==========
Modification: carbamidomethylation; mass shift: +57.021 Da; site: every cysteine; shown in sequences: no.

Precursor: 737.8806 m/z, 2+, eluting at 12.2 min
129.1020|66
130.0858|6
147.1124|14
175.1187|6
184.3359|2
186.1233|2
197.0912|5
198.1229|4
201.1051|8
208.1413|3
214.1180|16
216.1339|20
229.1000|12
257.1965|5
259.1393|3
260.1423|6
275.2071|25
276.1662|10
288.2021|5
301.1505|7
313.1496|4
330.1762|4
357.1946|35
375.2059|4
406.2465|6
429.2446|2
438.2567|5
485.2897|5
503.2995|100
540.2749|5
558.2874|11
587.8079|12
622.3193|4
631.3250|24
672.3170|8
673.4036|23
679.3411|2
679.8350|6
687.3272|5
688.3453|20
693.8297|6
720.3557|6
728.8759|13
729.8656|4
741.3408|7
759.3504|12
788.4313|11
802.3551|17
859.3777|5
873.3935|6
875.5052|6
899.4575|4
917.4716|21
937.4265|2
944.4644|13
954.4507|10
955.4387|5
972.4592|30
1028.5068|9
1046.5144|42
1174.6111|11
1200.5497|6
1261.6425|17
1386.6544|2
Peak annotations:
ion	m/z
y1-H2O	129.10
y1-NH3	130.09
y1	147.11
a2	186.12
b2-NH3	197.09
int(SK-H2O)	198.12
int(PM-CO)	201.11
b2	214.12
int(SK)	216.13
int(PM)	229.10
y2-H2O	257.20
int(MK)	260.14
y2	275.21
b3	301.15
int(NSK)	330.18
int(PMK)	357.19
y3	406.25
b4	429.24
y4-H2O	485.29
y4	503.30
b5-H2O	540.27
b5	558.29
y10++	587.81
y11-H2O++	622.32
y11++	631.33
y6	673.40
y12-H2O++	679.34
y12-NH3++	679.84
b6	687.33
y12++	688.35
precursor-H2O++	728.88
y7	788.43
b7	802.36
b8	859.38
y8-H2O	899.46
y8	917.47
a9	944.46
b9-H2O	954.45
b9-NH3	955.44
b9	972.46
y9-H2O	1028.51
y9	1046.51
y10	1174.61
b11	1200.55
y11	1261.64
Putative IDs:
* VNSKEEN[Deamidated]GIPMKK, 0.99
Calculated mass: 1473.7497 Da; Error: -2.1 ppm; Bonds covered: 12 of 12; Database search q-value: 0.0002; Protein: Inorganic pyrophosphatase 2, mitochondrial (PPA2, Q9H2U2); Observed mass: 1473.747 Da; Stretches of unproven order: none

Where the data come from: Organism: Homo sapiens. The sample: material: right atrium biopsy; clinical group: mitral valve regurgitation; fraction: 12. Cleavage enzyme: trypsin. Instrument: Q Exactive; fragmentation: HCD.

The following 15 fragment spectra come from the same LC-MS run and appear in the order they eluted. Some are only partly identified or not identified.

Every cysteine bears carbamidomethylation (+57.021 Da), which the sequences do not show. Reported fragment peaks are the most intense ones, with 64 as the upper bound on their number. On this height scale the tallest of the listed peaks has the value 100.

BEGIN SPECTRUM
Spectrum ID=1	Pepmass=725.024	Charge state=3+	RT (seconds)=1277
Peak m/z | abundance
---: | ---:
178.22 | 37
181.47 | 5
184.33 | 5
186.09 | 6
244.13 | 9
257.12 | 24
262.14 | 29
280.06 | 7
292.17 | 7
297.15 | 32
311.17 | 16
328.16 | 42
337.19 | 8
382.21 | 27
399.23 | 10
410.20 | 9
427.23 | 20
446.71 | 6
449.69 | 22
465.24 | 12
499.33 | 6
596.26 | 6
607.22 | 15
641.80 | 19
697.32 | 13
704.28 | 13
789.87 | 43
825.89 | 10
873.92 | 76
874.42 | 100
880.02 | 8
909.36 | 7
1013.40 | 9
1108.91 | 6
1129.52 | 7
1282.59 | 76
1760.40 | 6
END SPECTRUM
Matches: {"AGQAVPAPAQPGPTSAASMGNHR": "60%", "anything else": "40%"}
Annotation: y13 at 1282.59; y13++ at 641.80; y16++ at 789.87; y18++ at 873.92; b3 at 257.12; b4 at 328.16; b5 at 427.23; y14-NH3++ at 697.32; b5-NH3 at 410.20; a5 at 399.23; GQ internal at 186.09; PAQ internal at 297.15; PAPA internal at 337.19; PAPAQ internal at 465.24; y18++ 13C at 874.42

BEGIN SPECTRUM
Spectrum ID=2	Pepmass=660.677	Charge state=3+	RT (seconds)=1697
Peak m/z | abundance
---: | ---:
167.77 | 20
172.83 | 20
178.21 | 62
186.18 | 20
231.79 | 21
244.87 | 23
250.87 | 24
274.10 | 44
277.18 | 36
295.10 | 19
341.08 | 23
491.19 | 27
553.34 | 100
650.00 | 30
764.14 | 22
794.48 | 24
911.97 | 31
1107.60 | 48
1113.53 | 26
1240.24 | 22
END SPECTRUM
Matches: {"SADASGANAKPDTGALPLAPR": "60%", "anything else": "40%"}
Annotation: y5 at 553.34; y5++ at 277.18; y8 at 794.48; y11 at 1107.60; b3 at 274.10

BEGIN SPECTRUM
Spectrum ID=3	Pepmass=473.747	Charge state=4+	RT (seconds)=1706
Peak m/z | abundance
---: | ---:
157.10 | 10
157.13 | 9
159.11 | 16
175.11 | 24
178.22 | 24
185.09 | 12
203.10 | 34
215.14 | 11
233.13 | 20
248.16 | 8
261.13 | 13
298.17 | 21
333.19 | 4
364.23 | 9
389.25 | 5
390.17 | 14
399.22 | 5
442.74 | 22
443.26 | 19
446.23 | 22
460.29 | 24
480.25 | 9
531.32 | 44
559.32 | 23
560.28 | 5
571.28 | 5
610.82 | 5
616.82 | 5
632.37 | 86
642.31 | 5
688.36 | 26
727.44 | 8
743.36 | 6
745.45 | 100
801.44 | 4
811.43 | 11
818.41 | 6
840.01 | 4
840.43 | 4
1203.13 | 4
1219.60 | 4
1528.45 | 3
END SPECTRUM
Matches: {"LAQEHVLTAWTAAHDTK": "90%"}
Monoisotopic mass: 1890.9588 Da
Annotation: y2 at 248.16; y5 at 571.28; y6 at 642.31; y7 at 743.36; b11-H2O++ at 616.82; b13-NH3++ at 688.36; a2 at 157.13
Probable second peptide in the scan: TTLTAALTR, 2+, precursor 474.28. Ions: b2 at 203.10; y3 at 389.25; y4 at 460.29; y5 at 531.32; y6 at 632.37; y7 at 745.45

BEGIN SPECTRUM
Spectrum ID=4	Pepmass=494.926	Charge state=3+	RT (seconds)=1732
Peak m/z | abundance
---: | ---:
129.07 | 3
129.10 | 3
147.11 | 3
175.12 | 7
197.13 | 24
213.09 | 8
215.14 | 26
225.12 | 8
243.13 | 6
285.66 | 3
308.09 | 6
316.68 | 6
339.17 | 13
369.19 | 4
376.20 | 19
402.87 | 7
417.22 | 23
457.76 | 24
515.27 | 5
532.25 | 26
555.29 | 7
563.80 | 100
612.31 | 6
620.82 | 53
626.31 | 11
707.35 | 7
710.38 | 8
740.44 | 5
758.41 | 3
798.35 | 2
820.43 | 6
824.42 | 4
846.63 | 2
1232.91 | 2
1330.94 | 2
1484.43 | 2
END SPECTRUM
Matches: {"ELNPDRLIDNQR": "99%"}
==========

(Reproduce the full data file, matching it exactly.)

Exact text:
Modification: carbamidomethylation; mass shift: +57.021 Da; site: every cysteine; shown in sequences: no.

Precursor: 737.8806 m/z, 2+, eluting at 12.2 min
129.1020|66
130.0858|6
147.1124|14
175.1187|6
184.3359|2
186.1233|2
197.0912|5
198.1229|4
201.1051|8
208.1413|3
214.1180|16
216.1339|20
229.1000|12
257.1965|5
259.1393|3
260.1423|6
275.2071|25
276.1662|10
288.2021|5
301.1505|7
313.1496|4
330.1762|4
357.1946|35
375.2059|4
406.2465|6
429.2446|2
438.2567|5
485.2897|5
503.2995|100
540.2749|5
558.2874|11
587.8079|12
622.3193|4
631.3250|24
672.3170|8
673.4036|23
679.3411|2
679.8350|6
687.3272|5
688.3453|20
693.8297|6
720.3557|6
728.8759|13
729.8656|4
741.3408|7
759.3504|12
788.4313|11
802.3551|17
859.3777|5
873.3935|6
875.5052|6
899.4575|4
917.4716|21
937.4265|2
944.4644|13
954.4507|10
955.4387|5
972.4592|30
1028.5068|9
1046.5144|42
1174.6111|11
1200.5497|6
1261.6425|17
1386.6544|2
Peak annotations:
ion	m/z
y1-H2O	129.10
y1-NH3	130.09
y1	147.11
a2	186.12
b2-NH3	197.09
int(SK-H2O)	198.12
int(PM-CO)	201.11
b2	214.12
int(SK)	216.13
int(PM)	229.10
y2-H2O	257.20
int(MK)	260.14
y2	275.21
b3	301.15
int(NSK)	330.18
int(PMK)	357.19
y3	406.25
b4	429.24
y4-H2O	485.29
y4	503.30
b5-H2O	540.27
b5	558.29
y10++	587.81
y11-H2O++	622.32
y11++	631.33
y6	673.40
y12-H2O++	679.34
y12-NH3++	679.84
b6	687.33
y12++	688.35
precursor-H2O++	728.88
y7	788.43
b7	802.36
b8	859.38
y8-H2O	899.46
y8	917.47
a9	944.46
b9-H2O	954.45
b9-NH3	955.44
b9	972.46
y9-H2O	1028.51
y9	1046.51
y10	1174.61
b11	1200.55
y11	1261.64
Putative IDs:
* VNSKEEN[Deamidated]GIPMKK, 0.99
Calculated mass: 1473.7497 Da; Error: -2.1 ppm; Bonds covered: 12 of 12; Database search q-value: 0.0002; Protein: Inorganic pyrophosphatase 2, mitochondrial (PPA2, Q9H2U2); Observed mass: 1473.747 Da; Stretches of unproven order: none

Where the data come from: Organism: Homo sapiens. The sample: material: right atrium biopsy; clinical group: mitral valve regurgitation; fraction: 12. Cleavage enzyme: trypsin. Instrument: Q Exactive; fragmentation: HCD.

The following 15 fragment spectra come from the same LC-MS run and appear in the order they eluted. Some are only partly identified or not identified.

Every cysteine bears carbamidomethylation (+57.021 Da), which the sequences do not show. Reported fragment peaks are the most intense ones, with 64 as the upper bound on their number. On this height scale the tallest of the listed peaks has the value 100.

BEGIN SPECTRUM
Spectrum ID=1	Pepmass=725.024	Charge state=3+	RT (seconds)=1277
Peak m/z | abundance
---: | ---:
178.22 | 37
181.47 | 5
184.33 | 5
186.09 | 6
244.13 | 9
257.12 | 24
262.14 | 29
280.06 | 7
292.17 | 7
297.15 | 32
311.17 | 16
328.16 | 42
337.19 | 8
382.21 | 27
399.23 | 10
410.20 | 9
427.23 | 20
446.71 | 6
449.69 | 22
465.24 | 12
499.33 | 6
596.26 | 6
607.22 | 15
641.80 | 19
697.32 | 13
704.28 | 13
789.87 | 43
825.89 | 10
873.92 | 76
874.42 | 100
880.02 | 8
909.36 | 7
1013.40 | 9
1108.91 | 6
1129.52 | 7
1282.59 | 76
1760.40 | 6
END SPECTRUM
Matches: {"AGQAVPAPAQPGPTSAASMGNHR": "60%", "anything else": "40%"}
Annotation: y13 at 1282.59; y13++ at 641.80; y16++ at 789.87; y18++ at 873.92; b3 at 257.12; b4 at 328.16; b5 at 427.23; y14-NH3++ at 697.32; b5-NH3 at 410.20; a5 at 399.23; GQ internal at 186.09; PAQ internal at 297.15; PAPA internal at 337.19; PAPAQ internal at 465.24; y18++ 13C at 874.42

BEGIN SPECTRUM
Spectrum ID=2	Pepmass=660.677	Charge state=3+	RT (seconds)=1697
Peak m/z | abundance
---: | ---:
167.77 | 20
172.83 | 20
178.21 | 62
186.18 | 20
231.79 | 21
244.87 | 23
250.87 | 24
274.10 | 44
277.18 | 36
295.10 | 19
341.08 | 23
491.19 | 27
553.34 | 100
650.00 | 30
764.14 | 22
794.48 | 24
911.97 | 31
1107.60 | 48
1113.53 | 26
1240.24 | 22
END SPECTRUM
Matches: {"SADASGANAKPDTGALPLAPR": "60%", "anything else": "40%"}
Annotation: y5 at 553.34; y5++ at 277.18; y8 at 794.48; y11 at 1107.60; b3 at 274.10

BEGIN SPECTRUM
Spectrum ID=3	Pepmass=473.747	Charge state=4+	RT (seconds)=1706
Peak m/z | abundance
---: | ---:
157.10 | 10
157.13 | 9
159.11 | 16
175.11 | 24
178.22 | 24
185.09 | 12
203.10 | 34
215.14 | 11
233.13 | 20
248.16 | 8
261.13 | 13
298.17 | 21
333.19 | 4
364.23 | 9
389.25 | 5
390.17 | 14
399.22 | 5
442.74 | 22
443.26 | 19
446.23 | 22
460.29 | 24
480.25 | 9
531.32 | 44
559.32 | 23
560.28 | 5
571.28 | 5
610.82 | 5
616.82 | 5
632.37 | 86
642.31 | 5
688.36 | 26
727.44 | 8
743.36 | 6
745.45 | 100
801.44 | 4
811.43 | 11
818.41 | 6
840.01 | 4
840.43 | 4
1203.13 | 4
1219.60 | 4
1528.45 | 3
END SPECTRUM
Matches: {"LAQEHVLTAWTAAHDTK": "90%"}
Monoisotopic mass: 1890.9588 Da
Annotation: y2 at 248.16; y5 at 571.28; y6 at 642.31; y7 at 743.36; b11-H2O++ at 616.82; b13-NH3++ at 688.36; a2 at 157.13
Probable second peptide in the scan: TTLTAALTR, 2+, precursor 474.28. Ions: b2 at 203.10; y3 at 389.25; y4 at 460.29; y5 at 531.32; y6 at 632.37; y7 at 745.45

BEGIN SPECTRUM
Spectrum ID=4	Pepmass=494.926	Charge state=3+	RT (seconds)=1732
Peak m/z | abundance
---: | ---:
129.07 | 3
129.10 | 3
147.11 | 3
175.12 | 7
197.13 | 24
213.09 | 8
215.14 | 26
225.12 | 8
243.13 | 6
285.66 | 3
308.09 | 6
316.68 | 6
339.17 | 13
369.19 | 4
376.20 | 19
402.87 | 7
417.22 | 23
457.76 | 24
515.27 | 5
532.25 | 26
555.29 | 7
563.80 | 100
612.31 | 6
620.82 | 53
626.31 | 11
707.35 | 7
710.38 | 8
740.44 | 5
758.41 | 3
798.35 | 2
820.43 | 6
824.42 | 4
846.63 | 2
1232.91 | 2
1330.94 | 2
1484.43 | 2
END SPECTRUM
Matches: {"ELNPDRLIDNQR": "99%"}